Coburn's proposal is easy way out

June, 9, 2014

On the eve of the Belmont Stakes, Steve Coburn was viewed in some corners of the racing world as a likable, colorful, outspoken, everyday-type of guy who was reveling in a storybook tale that defied Powerball-like odds.

That was when everything was unfolding perfectly for Coburn, the co-owner of California Chrome, the unfashionably bred colt who won the Kentucky Derby and Preakness and stood a victory in the Belmont Stakes away from ending a 36-year Triple Crown drought.

On Saturday, when faced with adversity, we saw a much darker side of Coburn. After California Chrome's Triple Crown hopes were dashed when he finished in a dead-heat for fourth place in the Belmont Stakes, Coburn turned into a sore loser to rival any heel on the World Wrestling Entertainment circuit.

Coburn became what some headlines called a "Triple Clown" as he labeled some of his horse's rivals "cowards" and accused them of cheating, even though not one of them violated a single rule. Co-owner of a stable called DAP Racing, standing for Dumb Ass Partners, Coburn surely acted the part.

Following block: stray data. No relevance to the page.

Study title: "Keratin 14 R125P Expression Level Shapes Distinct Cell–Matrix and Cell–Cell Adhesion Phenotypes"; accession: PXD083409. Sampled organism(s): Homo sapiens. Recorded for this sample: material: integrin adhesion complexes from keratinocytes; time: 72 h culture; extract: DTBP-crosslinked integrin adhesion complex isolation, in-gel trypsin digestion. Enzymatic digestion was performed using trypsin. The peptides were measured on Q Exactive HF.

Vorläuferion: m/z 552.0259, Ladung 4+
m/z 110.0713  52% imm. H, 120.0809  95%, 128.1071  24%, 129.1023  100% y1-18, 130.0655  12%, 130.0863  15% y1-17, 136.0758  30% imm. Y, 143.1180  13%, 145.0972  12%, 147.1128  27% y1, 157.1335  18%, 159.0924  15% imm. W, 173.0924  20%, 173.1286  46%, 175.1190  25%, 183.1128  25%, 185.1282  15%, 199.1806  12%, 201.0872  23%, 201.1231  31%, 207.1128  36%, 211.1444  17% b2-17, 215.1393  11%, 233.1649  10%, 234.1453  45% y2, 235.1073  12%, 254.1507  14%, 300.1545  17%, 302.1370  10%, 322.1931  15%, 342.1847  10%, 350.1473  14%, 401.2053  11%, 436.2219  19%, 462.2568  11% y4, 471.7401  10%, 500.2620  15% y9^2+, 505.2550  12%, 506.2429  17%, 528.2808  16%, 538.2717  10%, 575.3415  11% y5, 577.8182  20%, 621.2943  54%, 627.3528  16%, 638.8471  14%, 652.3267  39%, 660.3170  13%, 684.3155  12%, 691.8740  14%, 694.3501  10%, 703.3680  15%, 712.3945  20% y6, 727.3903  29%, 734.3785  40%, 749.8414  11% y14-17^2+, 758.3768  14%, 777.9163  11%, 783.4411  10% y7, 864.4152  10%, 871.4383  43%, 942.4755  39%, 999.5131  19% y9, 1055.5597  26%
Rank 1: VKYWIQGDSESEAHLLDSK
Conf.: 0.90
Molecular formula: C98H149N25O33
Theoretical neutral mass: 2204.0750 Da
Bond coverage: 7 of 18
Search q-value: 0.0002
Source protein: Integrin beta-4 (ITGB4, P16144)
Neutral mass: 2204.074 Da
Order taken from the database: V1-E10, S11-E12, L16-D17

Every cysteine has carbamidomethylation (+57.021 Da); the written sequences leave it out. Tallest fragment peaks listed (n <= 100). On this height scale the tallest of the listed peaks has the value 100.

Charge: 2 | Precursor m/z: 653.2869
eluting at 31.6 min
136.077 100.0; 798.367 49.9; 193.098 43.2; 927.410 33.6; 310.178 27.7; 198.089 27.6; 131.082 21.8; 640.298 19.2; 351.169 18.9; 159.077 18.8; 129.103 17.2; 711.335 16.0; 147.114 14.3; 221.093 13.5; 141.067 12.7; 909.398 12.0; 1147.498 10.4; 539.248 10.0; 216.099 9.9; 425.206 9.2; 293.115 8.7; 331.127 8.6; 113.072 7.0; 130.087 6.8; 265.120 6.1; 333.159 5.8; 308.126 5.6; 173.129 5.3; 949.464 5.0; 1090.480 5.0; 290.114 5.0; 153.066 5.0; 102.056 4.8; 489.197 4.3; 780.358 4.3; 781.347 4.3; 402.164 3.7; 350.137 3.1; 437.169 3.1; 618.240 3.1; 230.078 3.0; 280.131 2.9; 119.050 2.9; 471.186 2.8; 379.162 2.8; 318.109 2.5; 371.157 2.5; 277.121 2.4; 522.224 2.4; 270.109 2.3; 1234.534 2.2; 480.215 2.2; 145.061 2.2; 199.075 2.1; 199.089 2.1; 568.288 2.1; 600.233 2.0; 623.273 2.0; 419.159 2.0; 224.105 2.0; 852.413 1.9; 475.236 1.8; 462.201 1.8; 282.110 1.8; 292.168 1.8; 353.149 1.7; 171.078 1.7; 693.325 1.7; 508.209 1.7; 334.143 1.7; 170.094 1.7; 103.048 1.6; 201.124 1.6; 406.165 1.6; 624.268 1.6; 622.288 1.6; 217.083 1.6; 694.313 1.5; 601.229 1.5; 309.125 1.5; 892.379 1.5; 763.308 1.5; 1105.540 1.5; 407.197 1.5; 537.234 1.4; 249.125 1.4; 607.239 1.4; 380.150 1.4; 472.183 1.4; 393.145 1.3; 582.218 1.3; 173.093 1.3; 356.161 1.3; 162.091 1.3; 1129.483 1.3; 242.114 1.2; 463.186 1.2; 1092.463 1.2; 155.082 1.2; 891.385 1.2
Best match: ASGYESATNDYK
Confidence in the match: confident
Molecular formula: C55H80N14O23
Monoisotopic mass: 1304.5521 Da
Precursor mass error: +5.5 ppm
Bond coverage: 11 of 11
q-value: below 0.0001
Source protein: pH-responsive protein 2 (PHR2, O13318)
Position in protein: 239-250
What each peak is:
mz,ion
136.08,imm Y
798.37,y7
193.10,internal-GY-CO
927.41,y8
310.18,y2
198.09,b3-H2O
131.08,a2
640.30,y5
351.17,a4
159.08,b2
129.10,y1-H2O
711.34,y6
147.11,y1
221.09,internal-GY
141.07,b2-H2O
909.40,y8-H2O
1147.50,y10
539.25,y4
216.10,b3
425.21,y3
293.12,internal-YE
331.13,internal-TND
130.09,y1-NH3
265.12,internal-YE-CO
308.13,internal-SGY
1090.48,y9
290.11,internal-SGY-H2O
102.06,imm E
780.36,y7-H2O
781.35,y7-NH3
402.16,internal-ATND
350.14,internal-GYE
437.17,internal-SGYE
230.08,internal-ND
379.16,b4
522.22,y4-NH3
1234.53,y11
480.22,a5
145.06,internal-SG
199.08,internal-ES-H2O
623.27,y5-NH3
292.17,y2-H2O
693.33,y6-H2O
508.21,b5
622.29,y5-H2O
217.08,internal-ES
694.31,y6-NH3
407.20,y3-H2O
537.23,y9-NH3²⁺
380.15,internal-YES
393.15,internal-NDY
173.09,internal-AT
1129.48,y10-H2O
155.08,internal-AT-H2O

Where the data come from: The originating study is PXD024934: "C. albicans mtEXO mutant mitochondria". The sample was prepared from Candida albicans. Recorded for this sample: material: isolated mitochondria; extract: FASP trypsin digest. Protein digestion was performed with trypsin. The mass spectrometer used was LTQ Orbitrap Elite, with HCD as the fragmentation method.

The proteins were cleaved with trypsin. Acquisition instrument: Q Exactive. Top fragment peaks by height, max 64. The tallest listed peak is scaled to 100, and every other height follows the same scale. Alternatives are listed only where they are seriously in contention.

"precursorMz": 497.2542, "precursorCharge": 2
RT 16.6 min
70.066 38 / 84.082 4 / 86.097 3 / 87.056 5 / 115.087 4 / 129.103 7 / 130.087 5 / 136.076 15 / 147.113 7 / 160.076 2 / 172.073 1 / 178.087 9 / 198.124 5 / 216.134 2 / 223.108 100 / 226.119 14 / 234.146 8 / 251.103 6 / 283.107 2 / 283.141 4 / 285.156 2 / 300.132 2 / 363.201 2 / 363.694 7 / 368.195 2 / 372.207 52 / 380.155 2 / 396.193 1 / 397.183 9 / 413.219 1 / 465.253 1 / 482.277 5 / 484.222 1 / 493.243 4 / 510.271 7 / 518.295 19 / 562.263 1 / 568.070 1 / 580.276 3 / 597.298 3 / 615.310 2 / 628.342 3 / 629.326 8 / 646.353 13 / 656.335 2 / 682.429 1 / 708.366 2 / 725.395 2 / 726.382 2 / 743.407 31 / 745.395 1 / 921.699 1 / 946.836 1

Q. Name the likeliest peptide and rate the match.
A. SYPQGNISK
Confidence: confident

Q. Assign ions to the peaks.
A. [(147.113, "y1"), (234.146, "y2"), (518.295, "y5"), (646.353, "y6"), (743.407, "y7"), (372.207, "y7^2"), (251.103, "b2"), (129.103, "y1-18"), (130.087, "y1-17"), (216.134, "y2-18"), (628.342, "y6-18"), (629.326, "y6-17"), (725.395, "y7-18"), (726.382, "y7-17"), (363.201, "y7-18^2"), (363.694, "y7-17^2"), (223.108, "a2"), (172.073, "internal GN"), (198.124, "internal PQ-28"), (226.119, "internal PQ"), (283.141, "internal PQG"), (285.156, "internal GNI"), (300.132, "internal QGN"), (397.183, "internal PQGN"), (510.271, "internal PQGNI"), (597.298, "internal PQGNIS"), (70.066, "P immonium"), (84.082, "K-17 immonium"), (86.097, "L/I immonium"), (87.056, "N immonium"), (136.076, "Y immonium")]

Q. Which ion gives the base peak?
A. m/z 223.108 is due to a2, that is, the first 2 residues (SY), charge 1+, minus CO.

He spouted off about the way the Triple Crown is contested, and the worst part of his rant would be if it actually swayed the powers that be in the sport to listen to him.

Coburn's proposal of allowing only the horses that run in the Kentucky Derby to race in the other two Triple Crown races and not allowing any of those horses to skip the Preakness and run in the Belmont is the worst possible solution to fixing a system that may not need any tinkering at all -- if you look at attendance figures and television ratings for this year's three Triple Crown races.

To start and end the series with only those able to race on the first Saturday in May would turn the Triple Crown into a farce, cheapening it to the point that it would be worthy of the 99-cent bin at any department store. It would embrace the "coward's way out" that Coburn so unjustly affixed to others.